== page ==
The Social Impact of the Chernobyl Disaster, by David R. Marples, 313 pp, $14.95, New York, NY, St Martin's Press, 1988.
The soot-black and intensely radioactive plume of smoke from the burning Chernobyl reactor in April 1986 has served as a Rorschach inkblot test, as commentators worldwide read a spectrum of lessons about nuclear power and weapons, state secrecy, and emergency preparedness into its hazy outlines. The relative inaccessibility of Soviet society and literature and the special nature of radiation accidents in the mind of the public and media have further fueled speculation in the West. Two recent texts, written from quite different perspectives, have examined the accident in valuable detail.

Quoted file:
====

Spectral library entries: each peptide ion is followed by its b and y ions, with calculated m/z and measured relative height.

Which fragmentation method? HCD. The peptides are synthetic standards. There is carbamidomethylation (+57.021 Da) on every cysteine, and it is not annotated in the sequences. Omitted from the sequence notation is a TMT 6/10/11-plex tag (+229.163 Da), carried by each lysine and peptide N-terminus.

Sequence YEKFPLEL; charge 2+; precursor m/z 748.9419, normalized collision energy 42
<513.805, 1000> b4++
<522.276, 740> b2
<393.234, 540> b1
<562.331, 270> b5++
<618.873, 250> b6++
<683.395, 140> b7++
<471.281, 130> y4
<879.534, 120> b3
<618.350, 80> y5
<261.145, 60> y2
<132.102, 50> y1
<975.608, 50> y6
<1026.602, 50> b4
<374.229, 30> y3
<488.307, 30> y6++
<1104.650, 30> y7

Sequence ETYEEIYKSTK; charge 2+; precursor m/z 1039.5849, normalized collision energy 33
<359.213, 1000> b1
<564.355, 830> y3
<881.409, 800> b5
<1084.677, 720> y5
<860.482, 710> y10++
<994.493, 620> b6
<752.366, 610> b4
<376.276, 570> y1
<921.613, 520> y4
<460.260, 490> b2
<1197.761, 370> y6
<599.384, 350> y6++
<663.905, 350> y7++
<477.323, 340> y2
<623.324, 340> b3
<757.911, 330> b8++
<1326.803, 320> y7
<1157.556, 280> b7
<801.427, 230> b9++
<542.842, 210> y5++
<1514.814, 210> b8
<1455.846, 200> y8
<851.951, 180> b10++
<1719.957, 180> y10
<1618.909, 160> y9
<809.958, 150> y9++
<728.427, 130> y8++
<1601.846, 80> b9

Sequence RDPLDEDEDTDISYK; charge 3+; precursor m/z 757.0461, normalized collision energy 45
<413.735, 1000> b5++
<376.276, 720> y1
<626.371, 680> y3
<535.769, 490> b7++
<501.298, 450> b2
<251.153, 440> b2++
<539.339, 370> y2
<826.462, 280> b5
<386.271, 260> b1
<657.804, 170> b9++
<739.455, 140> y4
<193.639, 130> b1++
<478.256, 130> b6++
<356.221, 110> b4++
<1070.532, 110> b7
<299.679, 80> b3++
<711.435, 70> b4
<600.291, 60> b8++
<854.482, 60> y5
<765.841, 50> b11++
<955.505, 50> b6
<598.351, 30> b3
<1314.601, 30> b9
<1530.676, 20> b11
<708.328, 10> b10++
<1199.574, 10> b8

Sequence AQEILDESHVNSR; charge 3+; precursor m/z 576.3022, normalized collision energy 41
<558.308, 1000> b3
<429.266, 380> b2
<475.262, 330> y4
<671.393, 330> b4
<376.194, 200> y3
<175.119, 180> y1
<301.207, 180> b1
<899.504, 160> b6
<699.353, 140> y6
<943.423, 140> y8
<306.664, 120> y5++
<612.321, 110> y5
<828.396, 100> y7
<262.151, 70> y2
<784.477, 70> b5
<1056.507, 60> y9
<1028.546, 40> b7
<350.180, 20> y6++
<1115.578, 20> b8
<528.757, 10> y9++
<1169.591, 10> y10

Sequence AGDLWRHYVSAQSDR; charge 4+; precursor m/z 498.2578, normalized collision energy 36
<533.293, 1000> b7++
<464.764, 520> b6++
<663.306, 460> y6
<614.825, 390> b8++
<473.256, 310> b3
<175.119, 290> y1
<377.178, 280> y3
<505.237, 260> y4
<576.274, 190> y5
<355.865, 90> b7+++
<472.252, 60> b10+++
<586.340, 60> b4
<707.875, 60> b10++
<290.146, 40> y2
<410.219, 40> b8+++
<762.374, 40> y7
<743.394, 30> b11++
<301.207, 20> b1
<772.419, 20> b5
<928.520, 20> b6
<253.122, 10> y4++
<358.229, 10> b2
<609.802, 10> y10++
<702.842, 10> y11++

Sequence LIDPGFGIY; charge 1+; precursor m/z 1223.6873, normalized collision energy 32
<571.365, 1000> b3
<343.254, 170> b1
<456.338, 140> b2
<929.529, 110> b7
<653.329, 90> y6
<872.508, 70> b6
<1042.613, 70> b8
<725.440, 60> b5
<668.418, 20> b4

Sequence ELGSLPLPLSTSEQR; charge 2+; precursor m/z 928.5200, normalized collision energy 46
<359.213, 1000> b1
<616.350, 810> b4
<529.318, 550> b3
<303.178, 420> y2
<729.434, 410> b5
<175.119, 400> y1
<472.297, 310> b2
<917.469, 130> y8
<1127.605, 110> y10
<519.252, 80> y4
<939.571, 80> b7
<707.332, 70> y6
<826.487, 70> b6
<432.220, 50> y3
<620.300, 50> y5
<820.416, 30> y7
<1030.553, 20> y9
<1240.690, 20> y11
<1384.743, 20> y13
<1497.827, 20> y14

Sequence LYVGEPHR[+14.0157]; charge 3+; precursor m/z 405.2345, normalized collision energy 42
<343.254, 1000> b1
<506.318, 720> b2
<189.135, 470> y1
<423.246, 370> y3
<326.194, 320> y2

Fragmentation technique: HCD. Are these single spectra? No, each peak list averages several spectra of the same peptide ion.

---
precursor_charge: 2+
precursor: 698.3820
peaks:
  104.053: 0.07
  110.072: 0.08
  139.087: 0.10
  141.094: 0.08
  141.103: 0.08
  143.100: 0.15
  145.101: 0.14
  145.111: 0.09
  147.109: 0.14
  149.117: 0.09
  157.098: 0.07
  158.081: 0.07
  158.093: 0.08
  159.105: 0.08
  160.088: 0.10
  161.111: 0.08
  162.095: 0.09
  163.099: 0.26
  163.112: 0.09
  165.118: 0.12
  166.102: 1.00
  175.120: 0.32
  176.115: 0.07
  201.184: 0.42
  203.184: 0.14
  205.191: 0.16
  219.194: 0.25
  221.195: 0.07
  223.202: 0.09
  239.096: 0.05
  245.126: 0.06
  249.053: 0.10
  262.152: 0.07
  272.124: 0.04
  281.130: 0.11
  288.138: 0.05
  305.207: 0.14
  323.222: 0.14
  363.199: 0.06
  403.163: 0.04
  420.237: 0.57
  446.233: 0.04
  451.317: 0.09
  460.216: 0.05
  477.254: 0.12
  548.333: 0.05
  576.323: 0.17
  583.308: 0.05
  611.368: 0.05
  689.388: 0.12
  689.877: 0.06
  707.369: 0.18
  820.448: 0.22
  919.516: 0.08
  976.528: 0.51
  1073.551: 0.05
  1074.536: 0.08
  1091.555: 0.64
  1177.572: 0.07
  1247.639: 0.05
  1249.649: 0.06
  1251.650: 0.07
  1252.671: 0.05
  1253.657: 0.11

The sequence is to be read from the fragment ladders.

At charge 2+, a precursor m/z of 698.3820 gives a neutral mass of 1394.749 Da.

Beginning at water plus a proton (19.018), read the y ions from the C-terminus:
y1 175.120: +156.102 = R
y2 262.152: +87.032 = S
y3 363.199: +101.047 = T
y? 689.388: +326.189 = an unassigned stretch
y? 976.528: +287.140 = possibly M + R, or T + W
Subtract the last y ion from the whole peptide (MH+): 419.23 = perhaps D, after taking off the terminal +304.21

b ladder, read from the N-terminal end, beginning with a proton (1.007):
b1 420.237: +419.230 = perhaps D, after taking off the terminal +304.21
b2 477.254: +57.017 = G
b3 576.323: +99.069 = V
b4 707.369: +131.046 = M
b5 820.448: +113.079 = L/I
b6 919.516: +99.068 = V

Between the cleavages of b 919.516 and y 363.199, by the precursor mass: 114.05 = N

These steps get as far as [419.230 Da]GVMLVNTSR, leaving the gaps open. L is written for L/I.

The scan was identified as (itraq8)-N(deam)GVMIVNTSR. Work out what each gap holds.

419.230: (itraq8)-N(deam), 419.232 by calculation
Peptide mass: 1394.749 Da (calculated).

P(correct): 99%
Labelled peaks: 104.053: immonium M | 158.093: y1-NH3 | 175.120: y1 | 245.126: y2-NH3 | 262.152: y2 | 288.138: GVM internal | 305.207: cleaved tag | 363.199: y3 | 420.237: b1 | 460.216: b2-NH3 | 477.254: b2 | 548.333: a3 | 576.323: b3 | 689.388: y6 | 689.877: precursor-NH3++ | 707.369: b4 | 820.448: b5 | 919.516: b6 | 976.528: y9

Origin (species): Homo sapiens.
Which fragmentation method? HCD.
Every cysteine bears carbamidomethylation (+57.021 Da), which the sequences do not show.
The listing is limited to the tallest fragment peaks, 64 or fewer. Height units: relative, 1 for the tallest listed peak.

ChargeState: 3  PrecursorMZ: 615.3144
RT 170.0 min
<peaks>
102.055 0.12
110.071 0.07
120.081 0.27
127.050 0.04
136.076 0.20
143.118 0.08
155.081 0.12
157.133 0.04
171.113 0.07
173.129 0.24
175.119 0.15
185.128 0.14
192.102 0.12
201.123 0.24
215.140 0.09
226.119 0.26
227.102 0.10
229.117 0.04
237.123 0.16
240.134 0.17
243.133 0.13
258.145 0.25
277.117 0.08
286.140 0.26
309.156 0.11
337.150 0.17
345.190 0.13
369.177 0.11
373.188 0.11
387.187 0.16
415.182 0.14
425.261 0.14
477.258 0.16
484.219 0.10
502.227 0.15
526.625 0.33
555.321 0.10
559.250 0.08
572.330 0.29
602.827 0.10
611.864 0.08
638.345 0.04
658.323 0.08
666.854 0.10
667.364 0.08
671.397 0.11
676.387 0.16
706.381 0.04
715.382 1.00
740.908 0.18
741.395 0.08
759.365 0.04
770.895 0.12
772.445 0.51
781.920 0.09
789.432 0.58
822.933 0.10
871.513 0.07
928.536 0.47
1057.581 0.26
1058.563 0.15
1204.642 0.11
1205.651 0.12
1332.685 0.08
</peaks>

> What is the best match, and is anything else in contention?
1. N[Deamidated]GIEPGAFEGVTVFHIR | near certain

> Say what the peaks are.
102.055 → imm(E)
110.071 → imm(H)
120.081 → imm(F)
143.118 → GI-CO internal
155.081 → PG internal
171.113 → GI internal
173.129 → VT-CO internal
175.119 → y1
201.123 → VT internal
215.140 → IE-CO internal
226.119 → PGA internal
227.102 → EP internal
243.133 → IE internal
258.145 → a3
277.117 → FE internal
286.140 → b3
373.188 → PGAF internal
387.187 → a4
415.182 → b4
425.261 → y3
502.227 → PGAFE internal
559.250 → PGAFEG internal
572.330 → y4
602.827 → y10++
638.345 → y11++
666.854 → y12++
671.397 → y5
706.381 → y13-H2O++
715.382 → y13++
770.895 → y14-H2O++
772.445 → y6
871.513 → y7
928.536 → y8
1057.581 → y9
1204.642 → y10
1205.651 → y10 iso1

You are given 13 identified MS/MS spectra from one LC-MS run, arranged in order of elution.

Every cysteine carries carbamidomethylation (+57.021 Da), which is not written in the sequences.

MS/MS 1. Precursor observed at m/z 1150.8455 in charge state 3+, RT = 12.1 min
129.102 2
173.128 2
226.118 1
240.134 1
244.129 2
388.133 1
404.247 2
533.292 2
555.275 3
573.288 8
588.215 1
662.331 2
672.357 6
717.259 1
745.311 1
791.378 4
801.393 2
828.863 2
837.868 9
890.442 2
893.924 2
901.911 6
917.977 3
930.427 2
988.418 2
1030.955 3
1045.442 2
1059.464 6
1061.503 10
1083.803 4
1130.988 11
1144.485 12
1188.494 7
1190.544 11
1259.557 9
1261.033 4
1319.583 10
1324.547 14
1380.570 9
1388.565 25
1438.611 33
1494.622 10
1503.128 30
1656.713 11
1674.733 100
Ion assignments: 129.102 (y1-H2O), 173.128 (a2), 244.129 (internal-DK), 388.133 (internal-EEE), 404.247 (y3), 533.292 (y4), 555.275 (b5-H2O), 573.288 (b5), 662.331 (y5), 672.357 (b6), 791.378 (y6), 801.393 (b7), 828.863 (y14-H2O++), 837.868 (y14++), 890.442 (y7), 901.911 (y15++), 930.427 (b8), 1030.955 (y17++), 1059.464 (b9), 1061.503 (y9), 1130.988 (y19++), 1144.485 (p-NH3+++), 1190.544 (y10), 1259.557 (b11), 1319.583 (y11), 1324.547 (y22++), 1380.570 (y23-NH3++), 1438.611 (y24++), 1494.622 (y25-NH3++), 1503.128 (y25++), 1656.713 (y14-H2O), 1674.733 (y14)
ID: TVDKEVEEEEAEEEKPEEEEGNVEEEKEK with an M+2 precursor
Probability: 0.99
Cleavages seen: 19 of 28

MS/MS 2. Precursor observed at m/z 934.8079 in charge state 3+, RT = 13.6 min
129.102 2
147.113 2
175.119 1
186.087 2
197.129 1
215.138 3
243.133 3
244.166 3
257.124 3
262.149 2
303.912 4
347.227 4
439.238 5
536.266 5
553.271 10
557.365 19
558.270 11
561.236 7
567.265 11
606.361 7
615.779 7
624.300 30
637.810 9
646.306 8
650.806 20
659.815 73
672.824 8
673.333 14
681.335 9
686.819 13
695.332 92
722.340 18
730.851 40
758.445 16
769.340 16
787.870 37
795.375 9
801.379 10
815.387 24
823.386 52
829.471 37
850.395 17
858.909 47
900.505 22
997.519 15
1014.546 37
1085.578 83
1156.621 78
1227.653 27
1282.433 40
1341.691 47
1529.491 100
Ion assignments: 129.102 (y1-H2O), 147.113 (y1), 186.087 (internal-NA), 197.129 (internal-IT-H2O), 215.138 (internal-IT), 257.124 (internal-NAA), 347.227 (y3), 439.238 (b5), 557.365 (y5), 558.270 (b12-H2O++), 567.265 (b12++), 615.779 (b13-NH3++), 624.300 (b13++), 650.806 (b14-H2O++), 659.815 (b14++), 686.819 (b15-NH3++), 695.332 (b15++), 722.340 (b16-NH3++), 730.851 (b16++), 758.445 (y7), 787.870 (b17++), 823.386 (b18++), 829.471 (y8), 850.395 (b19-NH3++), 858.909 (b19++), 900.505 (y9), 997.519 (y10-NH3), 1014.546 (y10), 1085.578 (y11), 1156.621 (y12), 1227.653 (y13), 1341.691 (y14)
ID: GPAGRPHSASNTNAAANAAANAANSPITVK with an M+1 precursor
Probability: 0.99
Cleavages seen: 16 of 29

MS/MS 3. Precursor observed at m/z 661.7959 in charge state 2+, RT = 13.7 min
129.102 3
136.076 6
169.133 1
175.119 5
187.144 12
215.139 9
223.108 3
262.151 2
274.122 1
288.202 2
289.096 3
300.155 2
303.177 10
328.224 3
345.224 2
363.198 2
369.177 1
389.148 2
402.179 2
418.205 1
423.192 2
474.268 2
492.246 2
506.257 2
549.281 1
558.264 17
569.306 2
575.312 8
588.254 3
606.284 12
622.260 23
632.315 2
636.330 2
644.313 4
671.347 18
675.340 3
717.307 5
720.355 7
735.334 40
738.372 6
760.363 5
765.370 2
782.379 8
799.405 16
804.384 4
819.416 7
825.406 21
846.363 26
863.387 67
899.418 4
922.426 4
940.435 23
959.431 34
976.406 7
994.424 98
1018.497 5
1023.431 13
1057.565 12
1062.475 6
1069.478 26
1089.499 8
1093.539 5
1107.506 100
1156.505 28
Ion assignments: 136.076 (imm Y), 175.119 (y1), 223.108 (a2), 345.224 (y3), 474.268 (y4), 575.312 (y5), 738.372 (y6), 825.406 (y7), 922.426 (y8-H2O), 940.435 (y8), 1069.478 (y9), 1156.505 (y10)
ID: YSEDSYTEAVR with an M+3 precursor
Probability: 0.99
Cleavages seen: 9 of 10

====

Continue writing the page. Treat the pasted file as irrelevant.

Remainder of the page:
The confidently titled Chernobyl: The Real Story is written by a radiation insider, Richard Mould, who is a noted health physicist and radiation historian, as well as a technical adviser to the International Atomic Energy Agency. In this superbly